Track Day Clothing: Natural vs Synthetic

Track Day Clothing: Natural vs Synthetic

When participating in open track days or HPDE, even though you are not driving at a competitive level requiring fire protective racing suits, it is worth thinking ahead and giving your track attire a second thought. Some organizations/clubs make suggestions to avoid synthetic clothing, for good reason.

Keep in mind this does not apply to higher level competitive racing; we recommend following the guidance of your sanctioning bodies for fire protection. Today’s focus is on the more casual enthusiast participation in local driving events that have less strict rules around fire protection.

Cotton and polyester are two commonly used materials for clothing. While each have their pros and cons, we want to focus more on the qualities that make on better suited for your days on track.

Cotton has long been a staple for producing garments. Made of natural fibers, cotton is breathable, comfortable, absorbs moisture, and hypoallergenic (to name a few). Where cotton falls short is fire protection. Cotton generally is highly flammable, difficult to extinguish, and combustible. In, probably more extreme cases, it is plausible that cotton can combust when worn under a fire retardant race suit, causing a whole world of other problems as you potentially trap burning clothing underneath the race suit. 

Polyester has been a popular alternative to cotton for clothing. Being a synthetic material, polyester is durable, moisture wicking, and lightweight (again, to name a few qualities). In high performance driving, where fire is an unfortunate reality we never want to encounter, polyester creates a potential nightmare of a situation. While polyester might take a bit more heat to ignite compared to cotton, it has a tendency to melt as it heats up, potentially melting to your skin, fusing to your skin, and requiring surgical intervention.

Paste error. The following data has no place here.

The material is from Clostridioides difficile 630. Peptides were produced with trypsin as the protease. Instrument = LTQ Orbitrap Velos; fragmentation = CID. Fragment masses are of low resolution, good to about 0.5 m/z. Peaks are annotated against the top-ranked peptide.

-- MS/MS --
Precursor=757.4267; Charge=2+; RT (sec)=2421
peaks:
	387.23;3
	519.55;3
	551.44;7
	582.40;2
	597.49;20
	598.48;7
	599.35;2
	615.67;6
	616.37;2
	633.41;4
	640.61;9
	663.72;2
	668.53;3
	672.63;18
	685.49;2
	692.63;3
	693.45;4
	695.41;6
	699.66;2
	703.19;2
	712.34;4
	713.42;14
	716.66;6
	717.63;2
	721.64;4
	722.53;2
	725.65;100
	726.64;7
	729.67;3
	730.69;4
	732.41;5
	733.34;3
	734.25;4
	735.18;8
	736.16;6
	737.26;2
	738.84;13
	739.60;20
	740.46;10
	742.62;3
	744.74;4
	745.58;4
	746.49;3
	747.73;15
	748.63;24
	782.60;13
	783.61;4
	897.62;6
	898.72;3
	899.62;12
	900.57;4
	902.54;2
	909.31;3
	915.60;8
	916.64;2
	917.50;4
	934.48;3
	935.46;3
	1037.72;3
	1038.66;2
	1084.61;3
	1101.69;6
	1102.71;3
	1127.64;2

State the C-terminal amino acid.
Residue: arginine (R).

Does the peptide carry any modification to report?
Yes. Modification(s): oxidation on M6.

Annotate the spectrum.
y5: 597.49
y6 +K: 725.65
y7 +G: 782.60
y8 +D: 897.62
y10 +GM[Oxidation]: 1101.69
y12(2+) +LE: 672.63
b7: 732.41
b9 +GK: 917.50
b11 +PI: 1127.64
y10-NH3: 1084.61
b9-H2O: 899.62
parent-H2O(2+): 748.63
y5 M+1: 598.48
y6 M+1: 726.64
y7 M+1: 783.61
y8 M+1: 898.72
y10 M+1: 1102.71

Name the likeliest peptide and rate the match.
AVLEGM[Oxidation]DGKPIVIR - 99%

For our purposes of open track days and HPDE, cotton has long been the go to - short of stepping up to full fire retardant suits, typically made with Nomex.

What’s the latest and greatest?

Merino wool has been making its name as the new kid on the block - not new to clothing, but new to motorsports. In 2022, Nissan adopted a line of motorsports apparel for their Nissan Formula E Team, featuring blends of merino wool. Merino wool has some great qualities that align well with motorsports: higher ignition temperatures compared to both cotton and polyester, no melting risk as you see with polyester, still comfortable like cotton, not prone to absorbing odors, moisture wicking, and naturally flame resistant.

What about blended materials?

While it is possible that blended garments, such as those made of a combination of natural fibers and synthetic fibers can bring forth some of the better qualities from each material, the opposite is also a possibility that needs to be considered. In the example of blended cotton and polyester garments, you want to be cautious about unintentionally creating an environment that is both easy to ignite, burns well, and melts - a terrible combination.

As hobbyists and enthusiasts continue growing in the motorsports world, advancements in technology and research help improve our experience safely enjoying the activities we love.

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